It’s also worth reading this Financial Times article on Japanification, in which they confront the apparent paradox, to their eyes, of the country’s high standard of living and low economic growth. It draws from The Power of Money, in which Robert Pringle notes several apparently unique Japanese conditions that explain this ‘anomaly’.
Now, however, it may well be worth assessing whether these conditions could be relevant more broadly in the Slowdown, and whether they are possible to exert within other places. For example, they include the high number of very old companies in Japan, a feature I noted the value of in Slowdown Paper 16. Pringle explains how this resilience is in part due to lessened focus on short-term profit, and instead more “selfless dedication to service, abhorrence of pecuniary motives, modesty, a ceaseless and untiring search for perfection and endless patience.” Equally, “there is less emphasis on monetary measures of success” in comparison to the USA, and little social conflict as a result. Pringle also describes the “subordination of the individual to the group” in Japanese culture, discouraging competition with the aim of a stable society. This relative homogeneity, enabling that a balance of individual and collective, combined with a fear of confrontation, or conversely, a desire for consensus, is relatively unusual, of course—though it has echoes in Nordic culture, to some extent.
Perhaps we might reframe ageing societies like Japan, Singapore, or the Nordic region, as “emerging economies” or “developing nations”, in that it is their ageing populations that are the first into the Slowdown years. This is the new direction to develop towards, or the condition to emerge within. These are the nations that could be compelled to figure out true social and environmental progress, without rapid GDP and population growth masking those issues.
In turn, that would present a different dynamic for what many currently think of the developing world: not destined to repeat the same mistakes of the so-called developed world, with its short-term-attractive cul-de-sacs of excess carbon, poor health, and rampant inequality. As Bee Wilson has pointed out, “the highest-quality overall diets in the world are mostly to be found not in rich countries but in the continent of Africa, mostly in the less developed sub-Saharan regions.” That data does not exactly match the narrative of the North exporting an advanced food culture, or extracting raw materials for food processing from Africa, rather than its food culture and diet. Perhaps if we were able to expose and reframe our assumptions, other trajectories emerge all round.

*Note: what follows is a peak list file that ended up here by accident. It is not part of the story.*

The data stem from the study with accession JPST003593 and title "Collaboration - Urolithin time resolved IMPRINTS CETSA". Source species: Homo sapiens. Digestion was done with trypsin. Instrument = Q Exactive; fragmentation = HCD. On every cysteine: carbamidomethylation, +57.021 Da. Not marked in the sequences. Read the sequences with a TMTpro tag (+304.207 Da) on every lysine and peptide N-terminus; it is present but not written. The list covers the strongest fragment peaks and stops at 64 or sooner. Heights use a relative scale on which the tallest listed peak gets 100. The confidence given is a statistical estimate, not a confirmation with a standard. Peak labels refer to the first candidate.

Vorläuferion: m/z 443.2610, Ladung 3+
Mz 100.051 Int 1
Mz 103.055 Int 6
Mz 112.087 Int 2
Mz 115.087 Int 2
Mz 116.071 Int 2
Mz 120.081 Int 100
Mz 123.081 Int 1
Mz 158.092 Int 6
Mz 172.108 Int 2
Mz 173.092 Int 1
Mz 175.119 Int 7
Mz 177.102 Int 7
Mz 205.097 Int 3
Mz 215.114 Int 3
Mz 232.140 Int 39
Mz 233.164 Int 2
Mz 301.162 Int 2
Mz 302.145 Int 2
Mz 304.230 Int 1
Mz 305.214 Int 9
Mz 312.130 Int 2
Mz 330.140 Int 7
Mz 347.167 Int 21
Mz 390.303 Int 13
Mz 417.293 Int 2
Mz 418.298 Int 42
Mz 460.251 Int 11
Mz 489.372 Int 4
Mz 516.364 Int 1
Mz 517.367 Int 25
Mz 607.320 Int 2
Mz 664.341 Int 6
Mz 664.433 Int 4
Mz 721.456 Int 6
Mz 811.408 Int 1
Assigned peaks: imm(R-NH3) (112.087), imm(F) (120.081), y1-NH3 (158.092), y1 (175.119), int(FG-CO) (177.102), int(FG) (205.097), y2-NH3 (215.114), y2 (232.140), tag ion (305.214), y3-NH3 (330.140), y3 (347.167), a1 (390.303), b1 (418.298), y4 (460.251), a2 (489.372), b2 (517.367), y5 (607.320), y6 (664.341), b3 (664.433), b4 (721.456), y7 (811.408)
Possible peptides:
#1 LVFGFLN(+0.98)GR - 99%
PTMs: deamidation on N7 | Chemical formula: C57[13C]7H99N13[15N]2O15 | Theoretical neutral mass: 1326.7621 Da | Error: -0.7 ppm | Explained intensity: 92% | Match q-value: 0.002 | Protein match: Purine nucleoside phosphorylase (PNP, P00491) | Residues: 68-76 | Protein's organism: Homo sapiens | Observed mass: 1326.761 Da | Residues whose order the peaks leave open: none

In his book How Democracy Ends, David Runciman also dwells on Japan. This is partly because the American political scientist Francis Fukuyama did so, in his hugely influential The End of History and the Last Man (You can also hear Runciman discuss Fukuyama, and why his perhaps flawed view in underestimating the East, in his brilliant History of Ideas podcast series, from which I’ve been taking regular doses, as if a palliative soundtrack to the pandemic.)
“Francis Fukuyama cited Japan (along with the EU) as the likeliest illustration of what we could expect from the end of history: the triumph of democracy would turn out to be stable, prosperous, efficient and just a little bit boring … Today Japan and Greece are rarely invoked by politicians in other democracies as exemplars of the possible fate that awaits us all. They don’t work as morality tales any more because their message has grown too ambiguous. Japan remains stuck in a political and economic rut yet it continues to function perfectly well as a stable, affluent society that looks after its citizens. Imagine drawing a ticket in the great lottery of life that assigned a time and a place in which to live from across the sweep of human history. If it read: “Japan, early twenty-first century’, you would still feel like you’d won the jackpot.”—David Runciman, How Democracy Ends (2018)